Hardware specs

You can define every hardware aspect of a VM as a hash map. Consider this map:

   {:memory-size 512
    :cpu-count 1
    :network [{:attachment-type :host-only
               :host-only-interface "vboxnet0"}
              {:attachment-type :nat}]
    :storage [{:name "IDE Controller"
               :bus :ide
               :devices [nil nil {:device-type :dvd} nil]}]
    :boot-mount-point ["IDE Controller" 0]}}

This map describes a VM with 1 CPU, 512MB RAM, two network interfaces plugged in: one attached to VirtualBox's host-only network named "vboxnet0", and another one attached to NAT. For storage it has an IDE controller in the first slot. The first channel in this IDE controller and the second channel has a DVD attached to the master. Finally, a the booting image (will cover this later) will be attached in the master slot master in the channel 1 of the IDE.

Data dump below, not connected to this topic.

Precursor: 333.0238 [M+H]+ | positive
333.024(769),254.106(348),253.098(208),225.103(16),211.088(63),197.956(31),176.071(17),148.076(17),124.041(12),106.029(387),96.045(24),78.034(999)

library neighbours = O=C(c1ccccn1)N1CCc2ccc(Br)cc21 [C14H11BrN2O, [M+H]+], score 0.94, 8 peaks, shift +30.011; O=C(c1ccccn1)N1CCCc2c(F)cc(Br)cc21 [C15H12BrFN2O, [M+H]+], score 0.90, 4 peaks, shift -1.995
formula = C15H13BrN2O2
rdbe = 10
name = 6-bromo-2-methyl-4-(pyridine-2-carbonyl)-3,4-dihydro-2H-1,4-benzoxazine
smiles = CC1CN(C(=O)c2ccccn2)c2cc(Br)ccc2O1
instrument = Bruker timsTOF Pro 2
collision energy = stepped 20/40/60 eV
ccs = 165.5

Image specs

You can use any VirtualBox image with VMFest, but we encourage using immutable ones, a must if you want to use VMFest as a cloud provider.

VMFest lets you provide image metadata that will be passed on to the libraries using VMFest. This image metadata can contain information like the user/password for the image, the OS family, 32 or 64 bits, etc., but for now we only care about one piece of data: the image location in the file system --which for historical reasons it is called uuid:

{:uuid
"/Users/tbatchelli/images/vmfest-Debian-6.0.2.1-64bit-v0.3.vdi"}

Create VMs from specs

A new VM is created from a hardware spec and an image spec. The following will create a VM on the VirtualBox host defined by my-server.

(require '[vmfest.manager :refer [instance]])
(def my-machine 
     (instance my-server "my-vmfest-vm" 
        {:uuid "/Users/tbatchelli/imgs/vmfest-Debian-6.0.2.1-64bit-v0.3.vdi"}  
        {:memory-size 512
         :cpu-count 1
         :network [{:attachment-type :host-only
                    :host-only-interface "vboxnet0"}
                   {:attachment-type :nat}]
         :storage [{:name "IDE Controller"
                    :bus :ide
                    :devices [nil nil {:device-type :dvd} nil]}]
         :boot-mount-point ["IDE Controller" 0]}))

Manage VMs

You can start, pause, resume, stop, power-down and destroy (careful with destroy if you are not using immutable images!). It shouldn't be too hard to figure out what they do. The only operation that needs some explanation is destroy, as it will remove the VM and also the attached image if it is not immutable.